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Winnebago's Brave/Tribute motorhome Winnebago’s Brave/Tribute motorhome

The main attraction at Winnebago Industries Inc.’s exhibit during the Recreation Vehicle Industry Association’s (RVIA) 52nd Annual National RV Trade Show in early December was the Forest City, Iowa-based RV builder’s new retro-style, Brave/Tribute Class A motorhome, one of the more innovative — yet nostalgic — new RVs in the North American marketplace.

Like a few automotive, motorcycle and RV brands lately, Winnebago has taken its essential design cues for the Brave/Tribute from yesteryear – nearly 50 years ago — in developing an affordable Class A that blends a familiar “eyebrow,” a “Flying W” sidewall logo and a classic body shape from Winnebago’s first Braves and Chieftains with the basic elements of a thoroughly modern coach in terms of creature comforts and an up-to-date superstructure.

Designed to appeal to both new and existing motorhome enthusiasts, the Brave/Tribute since its initial public unveiling at the Pennsylvania RV and Camping Association’s (PRVCA) Hershey Show in September has certainly generated plenty of media buzz among RV consumers and industry veterans. Bob Livingston, senior vice president and group publisher of Good Sam Enterprises LLC, recently tested a prototype 26-footer for MotorHome magazine and found that people off the street were following him into gas stations to get a better look at what they thought was a renovated vintage 1967 Winnebago Brave.

In fact, Livingston says he never had more fun testing a unit than he did with that prototype Brave, which is only one of several reasons why RVBusiness has named this truly novel retro Winnebago Brave/Tribute motorhome RVB‘s “RV of the Year.” The price-sensitive coach, retailing for $96,599 to $121,379, is available in three 26-31-foot floorplans on a 362-hp, V-10-powered Ford chassis.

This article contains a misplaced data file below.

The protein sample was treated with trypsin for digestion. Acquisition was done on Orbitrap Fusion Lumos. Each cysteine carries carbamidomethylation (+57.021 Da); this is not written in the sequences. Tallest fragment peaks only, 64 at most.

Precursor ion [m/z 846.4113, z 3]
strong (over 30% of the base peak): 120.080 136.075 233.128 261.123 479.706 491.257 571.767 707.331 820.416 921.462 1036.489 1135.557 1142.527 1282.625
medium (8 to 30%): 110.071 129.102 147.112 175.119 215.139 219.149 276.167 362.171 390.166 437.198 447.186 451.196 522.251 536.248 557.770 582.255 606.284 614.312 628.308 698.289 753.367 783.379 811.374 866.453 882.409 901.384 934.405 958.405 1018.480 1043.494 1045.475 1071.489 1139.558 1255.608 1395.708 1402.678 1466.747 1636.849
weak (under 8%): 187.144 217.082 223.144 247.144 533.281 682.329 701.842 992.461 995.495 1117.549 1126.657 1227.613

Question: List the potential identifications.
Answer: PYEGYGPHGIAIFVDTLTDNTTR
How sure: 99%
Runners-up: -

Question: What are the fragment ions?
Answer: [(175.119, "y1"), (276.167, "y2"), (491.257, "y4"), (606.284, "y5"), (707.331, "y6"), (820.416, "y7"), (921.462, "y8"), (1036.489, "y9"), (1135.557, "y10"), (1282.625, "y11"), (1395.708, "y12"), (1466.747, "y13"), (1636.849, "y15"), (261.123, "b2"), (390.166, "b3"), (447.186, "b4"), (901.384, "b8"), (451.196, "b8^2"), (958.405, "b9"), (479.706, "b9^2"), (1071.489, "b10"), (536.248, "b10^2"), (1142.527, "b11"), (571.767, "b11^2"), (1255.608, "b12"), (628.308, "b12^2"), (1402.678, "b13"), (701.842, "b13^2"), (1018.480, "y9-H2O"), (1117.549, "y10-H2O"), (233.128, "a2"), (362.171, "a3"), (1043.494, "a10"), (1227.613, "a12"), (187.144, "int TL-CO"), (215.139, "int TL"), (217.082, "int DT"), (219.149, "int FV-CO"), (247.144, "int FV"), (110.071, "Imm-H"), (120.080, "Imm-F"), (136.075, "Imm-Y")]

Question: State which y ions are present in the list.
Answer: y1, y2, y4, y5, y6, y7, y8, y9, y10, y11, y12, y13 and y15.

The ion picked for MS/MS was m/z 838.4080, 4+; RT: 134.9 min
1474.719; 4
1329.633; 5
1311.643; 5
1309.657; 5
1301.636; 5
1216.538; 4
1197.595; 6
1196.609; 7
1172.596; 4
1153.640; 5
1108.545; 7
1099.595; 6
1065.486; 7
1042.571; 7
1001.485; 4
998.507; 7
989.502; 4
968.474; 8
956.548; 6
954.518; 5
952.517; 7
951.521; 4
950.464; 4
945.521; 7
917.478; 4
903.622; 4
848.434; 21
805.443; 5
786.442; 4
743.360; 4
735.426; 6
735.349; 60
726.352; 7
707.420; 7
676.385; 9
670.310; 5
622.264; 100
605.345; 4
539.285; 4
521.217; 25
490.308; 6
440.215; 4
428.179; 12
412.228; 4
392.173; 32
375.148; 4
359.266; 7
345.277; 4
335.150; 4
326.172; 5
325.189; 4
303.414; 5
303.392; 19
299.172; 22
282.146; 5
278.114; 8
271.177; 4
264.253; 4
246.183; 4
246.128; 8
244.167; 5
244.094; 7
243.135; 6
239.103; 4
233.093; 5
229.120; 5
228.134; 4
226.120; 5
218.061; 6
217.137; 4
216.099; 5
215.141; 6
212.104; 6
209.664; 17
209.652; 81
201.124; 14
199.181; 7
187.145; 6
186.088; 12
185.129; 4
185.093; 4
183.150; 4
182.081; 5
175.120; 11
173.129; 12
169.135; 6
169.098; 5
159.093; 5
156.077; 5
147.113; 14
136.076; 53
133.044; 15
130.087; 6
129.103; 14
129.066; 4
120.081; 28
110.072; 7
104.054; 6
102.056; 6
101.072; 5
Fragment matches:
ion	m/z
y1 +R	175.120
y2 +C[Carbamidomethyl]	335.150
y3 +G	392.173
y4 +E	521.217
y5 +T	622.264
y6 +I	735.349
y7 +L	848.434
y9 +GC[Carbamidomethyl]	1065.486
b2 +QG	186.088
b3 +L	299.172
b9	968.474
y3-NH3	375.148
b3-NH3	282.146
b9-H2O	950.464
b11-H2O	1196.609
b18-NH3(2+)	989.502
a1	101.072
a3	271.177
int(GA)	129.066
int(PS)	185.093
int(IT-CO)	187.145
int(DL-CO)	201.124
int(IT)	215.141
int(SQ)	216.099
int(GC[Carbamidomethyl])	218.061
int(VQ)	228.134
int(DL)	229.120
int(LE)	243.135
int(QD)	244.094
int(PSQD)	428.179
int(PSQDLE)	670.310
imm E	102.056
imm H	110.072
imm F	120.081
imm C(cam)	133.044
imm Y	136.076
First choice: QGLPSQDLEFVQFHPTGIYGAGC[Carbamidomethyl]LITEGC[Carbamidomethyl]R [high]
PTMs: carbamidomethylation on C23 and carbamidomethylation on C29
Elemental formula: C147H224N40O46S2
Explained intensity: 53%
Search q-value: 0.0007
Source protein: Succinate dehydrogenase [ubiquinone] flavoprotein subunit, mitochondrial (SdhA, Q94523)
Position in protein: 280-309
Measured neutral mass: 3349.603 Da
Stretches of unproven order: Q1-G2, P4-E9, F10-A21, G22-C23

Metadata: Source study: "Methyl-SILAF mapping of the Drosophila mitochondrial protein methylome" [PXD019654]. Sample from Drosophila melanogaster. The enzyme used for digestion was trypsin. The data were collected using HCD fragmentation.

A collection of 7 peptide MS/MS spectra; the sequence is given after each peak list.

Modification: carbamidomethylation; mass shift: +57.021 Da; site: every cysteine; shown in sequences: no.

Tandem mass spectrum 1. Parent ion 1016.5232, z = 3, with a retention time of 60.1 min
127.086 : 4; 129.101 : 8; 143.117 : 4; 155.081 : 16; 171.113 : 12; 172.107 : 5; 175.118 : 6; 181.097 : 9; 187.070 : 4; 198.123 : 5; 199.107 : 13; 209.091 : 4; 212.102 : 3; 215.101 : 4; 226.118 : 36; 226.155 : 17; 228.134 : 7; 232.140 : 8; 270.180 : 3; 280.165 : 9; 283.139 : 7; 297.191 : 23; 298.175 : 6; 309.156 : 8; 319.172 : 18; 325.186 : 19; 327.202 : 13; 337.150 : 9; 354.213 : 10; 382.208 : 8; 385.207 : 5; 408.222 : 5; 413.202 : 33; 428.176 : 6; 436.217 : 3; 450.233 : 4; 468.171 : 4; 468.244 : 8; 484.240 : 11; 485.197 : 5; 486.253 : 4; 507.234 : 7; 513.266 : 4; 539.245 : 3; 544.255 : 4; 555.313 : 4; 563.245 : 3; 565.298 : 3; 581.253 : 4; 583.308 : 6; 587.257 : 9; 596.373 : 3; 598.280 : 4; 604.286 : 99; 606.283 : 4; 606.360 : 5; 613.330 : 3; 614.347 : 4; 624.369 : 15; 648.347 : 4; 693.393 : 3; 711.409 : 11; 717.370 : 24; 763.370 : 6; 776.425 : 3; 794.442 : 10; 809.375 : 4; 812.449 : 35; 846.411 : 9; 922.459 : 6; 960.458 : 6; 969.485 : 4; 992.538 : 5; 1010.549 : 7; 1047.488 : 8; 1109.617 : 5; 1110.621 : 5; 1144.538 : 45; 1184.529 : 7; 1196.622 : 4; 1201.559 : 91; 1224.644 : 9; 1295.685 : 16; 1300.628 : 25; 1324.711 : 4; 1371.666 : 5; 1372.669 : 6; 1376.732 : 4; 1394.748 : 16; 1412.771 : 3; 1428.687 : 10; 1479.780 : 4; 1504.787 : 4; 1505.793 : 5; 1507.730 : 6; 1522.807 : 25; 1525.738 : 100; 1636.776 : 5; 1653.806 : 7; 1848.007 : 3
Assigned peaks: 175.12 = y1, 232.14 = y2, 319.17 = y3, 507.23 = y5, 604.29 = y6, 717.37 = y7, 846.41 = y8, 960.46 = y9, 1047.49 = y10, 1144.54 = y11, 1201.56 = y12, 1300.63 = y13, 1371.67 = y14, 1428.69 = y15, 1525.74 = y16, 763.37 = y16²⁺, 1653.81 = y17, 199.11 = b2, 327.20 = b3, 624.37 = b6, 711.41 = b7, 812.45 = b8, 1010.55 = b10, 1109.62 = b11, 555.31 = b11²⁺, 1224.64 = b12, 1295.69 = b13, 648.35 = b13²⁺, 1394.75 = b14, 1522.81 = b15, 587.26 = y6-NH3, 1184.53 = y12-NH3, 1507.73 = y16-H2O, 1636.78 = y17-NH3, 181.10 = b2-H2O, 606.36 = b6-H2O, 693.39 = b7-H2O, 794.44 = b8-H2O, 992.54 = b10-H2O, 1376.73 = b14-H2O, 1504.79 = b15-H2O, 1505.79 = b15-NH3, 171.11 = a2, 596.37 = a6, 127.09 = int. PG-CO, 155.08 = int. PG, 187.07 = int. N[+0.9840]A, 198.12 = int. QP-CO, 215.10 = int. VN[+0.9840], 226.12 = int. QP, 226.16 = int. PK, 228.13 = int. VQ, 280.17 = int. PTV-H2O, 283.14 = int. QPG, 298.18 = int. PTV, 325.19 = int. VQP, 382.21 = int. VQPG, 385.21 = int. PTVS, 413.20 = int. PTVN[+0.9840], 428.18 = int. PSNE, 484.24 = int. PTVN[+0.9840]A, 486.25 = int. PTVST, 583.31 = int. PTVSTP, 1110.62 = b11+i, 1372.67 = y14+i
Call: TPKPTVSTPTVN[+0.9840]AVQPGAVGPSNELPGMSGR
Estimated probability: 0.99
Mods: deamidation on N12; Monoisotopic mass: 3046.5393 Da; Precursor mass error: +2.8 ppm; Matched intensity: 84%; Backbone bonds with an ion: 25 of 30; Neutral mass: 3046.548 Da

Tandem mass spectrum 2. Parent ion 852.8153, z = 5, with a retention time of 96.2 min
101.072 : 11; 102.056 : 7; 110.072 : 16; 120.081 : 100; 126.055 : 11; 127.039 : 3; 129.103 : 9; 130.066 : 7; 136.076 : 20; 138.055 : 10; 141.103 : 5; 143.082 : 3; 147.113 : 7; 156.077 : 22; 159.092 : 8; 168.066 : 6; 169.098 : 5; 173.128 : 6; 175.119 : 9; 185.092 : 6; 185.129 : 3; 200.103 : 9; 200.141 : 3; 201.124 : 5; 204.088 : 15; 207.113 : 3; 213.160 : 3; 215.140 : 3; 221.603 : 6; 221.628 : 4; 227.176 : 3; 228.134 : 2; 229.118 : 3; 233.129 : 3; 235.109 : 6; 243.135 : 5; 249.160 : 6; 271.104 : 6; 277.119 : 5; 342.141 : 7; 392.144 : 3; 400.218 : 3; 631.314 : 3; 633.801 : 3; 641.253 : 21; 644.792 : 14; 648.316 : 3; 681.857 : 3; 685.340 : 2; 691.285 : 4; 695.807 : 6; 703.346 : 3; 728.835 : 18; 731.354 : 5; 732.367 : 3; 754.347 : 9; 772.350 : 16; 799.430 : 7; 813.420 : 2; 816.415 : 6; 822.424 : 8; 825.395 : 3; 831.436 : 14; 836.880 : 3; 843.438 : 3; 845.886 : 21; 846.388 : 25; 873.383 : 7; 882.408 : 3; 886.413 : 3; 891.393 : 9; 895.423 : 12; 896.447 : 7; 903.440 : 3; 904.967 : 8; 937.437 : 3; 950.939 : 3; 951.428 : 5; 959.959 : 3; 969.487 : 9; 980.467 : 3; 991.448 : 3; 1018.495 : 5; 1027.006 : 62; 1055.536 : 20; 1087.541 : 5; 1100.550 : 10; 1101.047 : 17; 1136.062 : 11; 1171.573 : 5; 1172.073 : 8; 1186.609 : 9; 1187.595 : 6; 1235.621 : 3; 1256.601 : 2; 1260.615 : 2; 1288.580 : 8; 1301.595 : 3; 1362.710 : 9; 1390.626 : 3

“Speaking for RVBusiness,” said RVB Editor Bruce Hampson, “we felt it was important to recognize authentically original thinking on this kind of a scale because Winnebago has boldly stepped into a place in terms of marketing and product design that no motorhome manufacturer has gone before. The Brave/Tribute is a highly appealing and marketable new coach that will likely gain major traction among North American consumers before all is said and done.”

Retro RVs like the Brave/Tribute, along with Allied Recreation Group’s (ARG) resurrected 2015 Fleetwood Flair and Trek Class A’s and Shasta’s diminutive Airflyte travel trailer (see “Top Debuts” below), tend to project a gut emotional appeal among potential buyers. Winnebago reported that the coach has also generated plenty of social media activity on the company’s Facebook page and elsewhere.

The original impetus for this retro coach, available in suitably named exterior colors like “Bell Bottom Blue,” “Mello Yellow,” “Crimson-n-Clover” and “Woodstock” tan, dates back more than 10 years, according to Winnebago’s senior management team led by Chairman, CEO and President Randy Potts and Vice President of Sales and Product Management Scott Degnan.

“The idea was really actually proposed by a small group of us – myself and a few others – over 10 years ago to the management that was in place at the time,” Potts told RVBUSINESS.com. “They just never warmed up to it and I was not in a position to take it any further. So it sat there in my mind — and in some sketches — through the recession, a time when we were just trying to survive. Then, after we started growing and I rose to a higher position in the company and started changing things around, the idea surfaced again, but this time through a different avenue. This time it was through Scott and (Product Manager) John Millis.”